It is very hard to figure out where Microsoft is going as a company.
One day, it seems like they're going to abandon consumer electronics and focus on business (their tablet-related moves) and the next, they are pushing or pulling Media Center-related living room technologies or putting out consumer hits like the Kinect.
Their relative abandonment of Windows Phone 7 is very confusing. I just don't understand why they don't get it that they need to rapidly improve this thing to keep people interested, especially seeing as it started from behind in the first place. They should have been talking about WP7-based tablets and media players by now, too. There are a whole lot of Microsoft technologies out there that offer tremendous promise but sit on the table like a piece of half-eaten fruit. But, this is not new for them.
I really want to buy an iPod-like device that will do more than just play music and behave in a Windows-friendly way. Every time I consider an iPod, I think of iTunes and remember why I haven't bought an iPod yet. That situation will never be fixed because this is Apple we're talking about. The last time I saw iTunes on Windows 7, it didn't even behave properly when pinned to the taskbar (clicking the pinned icon spawned a second icon on the taskbar), and that is the least of its problems.
Zune HD wasn't released in Canada. Android is too chaotic and too unpredictable for me, so my choices are quite limited. A Microsoft media player with WiFi but without mobile data, and based on the Windows Phone 7 OS would be ideal. It's hard to imagine how they will ever get there with their current rate of progress.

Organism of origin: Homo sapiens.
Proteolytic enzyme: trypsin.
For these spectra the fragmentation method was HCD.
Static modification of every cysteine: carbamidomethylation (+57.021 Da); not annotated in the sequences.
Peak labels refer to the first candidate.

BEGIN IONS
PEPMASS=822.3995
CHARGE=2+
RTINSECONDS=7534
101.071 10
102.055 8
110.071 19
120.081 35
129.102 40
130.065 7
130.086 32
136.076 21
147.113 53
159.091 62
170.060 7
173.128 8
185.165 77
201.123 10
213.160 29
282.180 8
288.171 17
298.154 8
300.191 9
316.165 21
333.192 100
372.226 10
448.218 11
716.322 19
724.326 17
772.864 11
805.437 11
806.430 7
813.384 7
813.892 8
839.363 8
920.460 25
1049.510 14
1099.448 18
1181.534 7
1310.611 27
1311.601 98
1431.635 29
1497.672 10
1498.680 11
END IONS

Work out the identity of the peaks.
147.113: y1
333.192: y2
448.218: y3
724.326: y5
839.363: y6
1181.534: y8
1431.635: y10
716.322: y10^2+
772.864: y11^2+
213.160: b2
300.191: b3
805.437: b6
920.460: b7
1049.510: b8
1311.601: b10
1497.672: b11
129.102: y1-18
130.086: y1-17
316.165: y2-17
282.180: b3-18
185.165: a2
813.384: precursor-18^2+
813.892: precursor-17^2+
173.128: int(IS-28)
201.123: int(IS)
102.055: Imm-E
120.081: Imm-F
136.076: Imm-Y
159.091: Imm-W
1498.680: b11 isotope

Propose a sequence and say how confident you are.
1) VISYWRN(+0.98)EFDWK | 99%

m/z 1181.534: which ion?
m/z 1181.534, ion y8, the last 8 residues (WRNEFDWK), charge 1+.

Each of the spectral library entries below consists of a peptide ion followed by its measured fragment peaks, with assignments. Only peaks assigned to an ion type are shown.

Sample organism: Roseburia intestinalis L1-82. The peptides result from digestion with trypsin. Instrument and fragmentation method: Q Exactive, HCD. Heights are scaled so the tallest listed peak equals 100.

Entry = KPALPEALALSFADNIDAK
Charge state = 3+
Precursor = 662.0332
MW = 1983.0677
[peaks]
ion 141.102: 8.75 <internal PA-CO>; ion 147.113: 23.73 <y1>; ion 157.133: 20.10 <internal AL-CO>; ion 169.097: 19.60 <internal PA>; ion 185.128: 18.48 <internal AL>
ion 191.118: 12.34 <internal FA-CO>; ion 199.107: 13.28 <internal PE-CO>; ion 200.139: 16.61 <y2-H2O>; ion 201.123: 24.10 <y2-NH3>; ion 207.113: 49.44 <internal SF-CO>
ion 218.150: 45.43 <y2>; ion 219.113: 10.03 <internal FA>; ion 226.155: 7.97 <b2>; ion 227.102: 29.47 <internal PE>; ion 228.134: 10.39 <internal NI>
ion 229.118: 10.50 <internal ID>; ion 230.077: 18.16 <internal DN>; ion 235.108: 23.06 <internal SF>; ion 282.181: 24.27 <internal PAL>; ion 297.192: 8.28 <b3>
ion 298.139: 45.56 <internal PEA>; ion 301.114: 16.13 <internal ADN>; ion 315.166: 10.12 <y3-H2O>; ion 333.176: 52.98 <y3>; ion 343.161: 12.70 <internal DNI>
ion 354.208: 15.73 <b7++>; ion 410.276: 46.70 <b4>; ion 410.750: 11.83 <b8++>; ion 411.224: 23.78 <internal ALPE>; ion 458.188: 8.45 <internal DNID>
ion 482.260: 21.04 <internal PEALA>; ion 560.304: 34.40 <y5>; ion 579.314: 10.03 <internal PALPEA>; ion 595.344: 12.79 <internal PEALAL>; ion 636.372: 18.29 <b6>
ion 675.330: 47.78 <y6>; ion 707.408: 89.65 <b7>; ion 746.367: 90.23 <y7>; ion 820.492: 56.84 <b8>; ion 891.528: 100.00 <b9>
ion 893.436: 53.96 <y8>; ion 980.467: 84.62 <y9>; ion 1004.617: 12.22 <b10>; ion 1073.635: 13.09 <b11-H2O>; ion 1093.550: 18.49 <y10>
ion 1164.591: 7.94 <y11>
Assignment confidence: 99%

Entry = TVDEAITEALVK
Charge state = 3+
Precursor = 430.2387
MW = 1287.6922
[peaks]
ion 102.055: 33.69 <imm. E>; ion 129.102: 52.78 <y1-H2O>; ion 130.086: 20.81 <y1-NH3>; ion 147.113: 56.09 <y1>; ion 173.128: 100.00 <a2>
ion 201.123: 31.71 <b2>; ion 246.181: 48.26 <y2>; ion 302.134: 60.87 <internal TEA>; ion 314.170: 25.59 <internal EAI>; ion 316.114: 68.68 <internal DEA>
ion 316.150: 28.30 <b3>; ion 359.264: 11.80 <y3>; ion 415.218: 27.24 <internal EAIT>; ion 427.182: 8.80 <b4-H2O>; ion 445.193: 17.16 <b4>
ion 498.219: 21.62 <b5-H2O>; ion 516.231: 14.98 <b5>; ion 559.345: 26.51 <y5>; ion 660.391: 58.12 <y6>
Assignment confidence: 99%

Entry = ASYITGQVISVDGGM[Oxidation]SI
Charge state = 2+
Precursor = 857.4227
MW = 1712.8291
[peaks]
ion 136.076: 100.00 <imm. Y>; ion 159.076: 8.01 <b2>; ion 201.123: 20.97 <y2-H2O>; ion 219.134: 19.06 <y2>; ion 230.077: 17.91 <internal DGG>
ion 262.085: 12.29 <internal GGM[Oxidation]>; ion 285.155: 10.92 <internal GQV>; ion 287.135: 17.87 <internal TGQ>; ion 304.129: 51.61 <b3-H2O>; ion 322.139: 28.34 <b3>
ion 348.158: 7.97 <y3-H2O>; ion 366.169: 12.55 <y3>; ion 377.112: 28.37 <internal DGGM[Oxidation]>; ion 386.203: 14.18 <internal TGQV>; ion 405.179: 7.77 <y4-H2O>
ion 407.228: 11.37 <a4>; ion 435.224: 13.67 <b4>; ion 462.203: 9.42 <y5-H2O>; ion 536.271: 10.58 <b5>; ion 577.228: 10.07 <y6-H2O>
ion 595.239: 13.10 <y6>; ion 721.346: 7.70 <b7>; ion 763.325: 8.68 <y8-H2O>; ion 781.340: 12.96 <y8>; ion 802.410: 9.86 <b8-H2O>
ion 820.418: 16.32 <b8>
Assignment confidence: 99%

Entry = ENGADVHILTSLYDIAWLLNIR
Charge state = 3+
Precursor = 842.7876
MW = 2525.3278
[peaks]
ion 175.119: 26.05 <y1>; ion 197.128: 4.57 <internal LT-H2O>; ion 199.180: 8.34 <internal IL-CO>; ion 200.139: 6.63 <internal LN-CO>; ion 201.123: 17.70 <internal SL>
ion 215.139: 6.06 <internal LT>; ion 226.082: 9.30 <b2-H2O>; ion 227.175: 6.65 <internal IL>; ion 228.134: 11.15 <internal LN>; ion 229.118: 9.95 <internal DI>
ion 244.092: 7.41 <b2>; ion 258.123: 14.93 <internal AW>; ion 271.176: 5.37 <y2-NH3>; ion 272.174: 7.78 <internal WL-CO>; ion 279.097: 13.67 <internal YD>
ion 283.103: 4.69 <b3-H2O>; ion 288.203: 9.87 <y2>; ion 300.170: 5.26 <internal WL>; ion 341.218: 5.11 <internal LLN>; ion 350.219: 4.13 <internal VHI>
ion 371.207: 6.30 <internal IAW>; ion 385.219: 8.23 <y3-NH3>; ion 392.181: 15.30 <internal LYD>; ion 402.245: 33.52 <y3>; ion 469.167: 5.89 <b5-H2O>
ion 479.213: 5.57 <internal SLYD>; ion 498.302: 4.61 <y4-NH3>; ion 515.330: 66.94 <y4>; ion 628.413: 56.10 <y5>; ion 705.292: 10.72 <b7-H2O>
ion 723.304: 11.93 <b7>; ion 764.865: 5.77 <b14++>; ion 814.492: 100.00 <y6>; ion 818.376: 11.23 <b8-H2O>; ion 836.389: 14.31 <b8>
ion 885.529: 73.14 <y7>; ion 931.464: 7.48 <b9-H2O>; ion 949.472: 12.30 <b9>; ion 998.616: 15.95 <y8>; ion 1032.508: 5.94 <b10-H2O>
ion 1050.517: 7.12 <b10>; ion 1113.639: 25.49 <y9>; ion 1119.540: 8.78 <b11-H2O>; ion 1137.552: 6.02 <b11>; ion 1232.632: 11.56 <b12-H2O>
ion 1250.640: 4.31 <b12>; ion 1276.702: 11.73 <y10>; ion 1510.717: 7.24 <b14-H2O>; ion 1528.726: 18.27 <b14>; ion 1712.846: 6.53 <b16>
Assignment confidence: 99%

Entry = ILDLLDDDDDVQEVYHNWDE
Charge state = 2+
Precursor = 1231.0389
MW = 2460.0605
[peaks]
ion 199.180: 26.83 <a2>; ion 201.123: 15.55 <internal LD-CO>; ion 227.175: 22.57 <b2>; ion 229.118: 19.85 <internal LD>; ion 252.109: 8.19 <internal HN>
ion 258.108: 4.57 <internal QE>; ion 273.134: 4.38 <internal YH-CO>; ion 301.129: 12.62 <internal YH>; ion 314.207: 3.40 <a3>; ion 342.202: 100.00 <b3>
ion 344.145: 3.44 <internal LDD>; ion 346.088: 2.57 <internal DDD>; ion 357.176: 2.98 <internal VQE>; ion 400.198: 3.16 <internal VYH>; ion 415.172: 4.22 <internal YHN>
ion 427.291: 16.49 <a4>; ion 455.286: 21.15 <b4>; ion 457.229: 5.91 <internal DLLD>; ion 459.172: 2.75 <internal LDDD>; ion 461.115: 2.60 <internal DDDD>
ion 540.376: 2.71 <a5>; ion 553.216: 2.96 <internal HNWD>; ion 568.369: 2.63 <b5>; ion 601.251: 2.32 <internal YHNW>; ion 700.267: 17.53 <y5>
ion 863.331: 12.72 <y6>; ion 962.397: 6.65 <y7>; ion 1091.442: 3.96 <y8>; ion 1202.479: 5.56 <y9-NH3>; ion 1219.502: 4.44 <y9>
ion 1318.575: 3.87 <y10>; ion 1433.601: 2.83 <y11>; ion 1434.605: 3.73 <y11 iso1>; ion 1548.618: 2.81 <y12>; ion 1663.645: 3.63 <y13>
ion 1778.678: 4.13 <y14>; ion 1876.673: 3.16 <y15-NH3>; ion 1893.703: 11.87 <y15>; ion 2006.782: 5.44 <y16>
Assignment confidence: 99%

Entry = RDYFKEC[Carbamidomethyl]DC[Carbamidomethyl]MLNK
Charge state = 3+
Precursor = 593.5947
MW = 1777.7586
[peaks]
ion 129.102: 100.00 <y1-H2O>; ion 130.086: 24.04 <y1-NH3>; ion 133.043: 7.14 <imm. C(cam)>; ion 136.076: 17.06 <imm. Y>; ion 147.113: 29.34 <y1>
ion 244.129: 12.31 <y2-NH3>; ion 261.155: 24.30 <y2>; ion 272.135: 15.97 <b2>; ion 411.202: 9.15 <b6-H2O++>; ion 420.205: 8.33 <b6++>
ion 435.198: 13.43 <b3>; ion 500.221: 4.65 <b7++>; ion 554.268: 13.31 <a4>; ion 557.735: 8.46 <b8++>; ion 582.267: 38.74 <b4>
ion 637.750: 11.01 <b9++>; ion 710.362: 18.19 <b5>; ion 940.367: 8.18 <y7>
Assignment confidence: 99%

The exodus of executives at Microsoft is confusing, too.
And so is the fact that Windows Phone 7 is much more a consumer-oriented phone than a business-oriented phone, despite the fact that Microsoft provides the backend for a whole lot of Blackberry clients out there (via Exchange). If they can't get WP7 onto media players and tablets, what is the hope they'll get this angle sorted out?
The strange thing is that, as a business and as a revenue and profit generator, they seem outstanding. But so much of it still comes from legacy products and so little from the new things they've tried over the last decade or so. Where they really seem to have a problem is in convincing investors that they are capable of doing anything else and, therefore, of generating significat earnings growth in future.
But, even though Apple gets a lot more attention and the market seems to consider it a much better growth prospect, I think Apple is far more susceptible to attack than is Microsoft. People can get tired of brands and company attitudes quite quickly (where is Sony and their Walkman today?), and the cost of replacing most people's relationship with Apple is not very high. Apple's attitude toward openness both retains customers by making things easy, but can also repel because of their oppressive control. You also have to wonder how well the company can withstand the ultimate exit of Steve Jobs. On the other hand, maybe Microsoft's disorientation is a consequence of Bill Gates's exit.
Maybe the company really is just too big with too much bureaucracy to get itself on a straight path. We have been hearing it for years, but maybe this is the public evidence.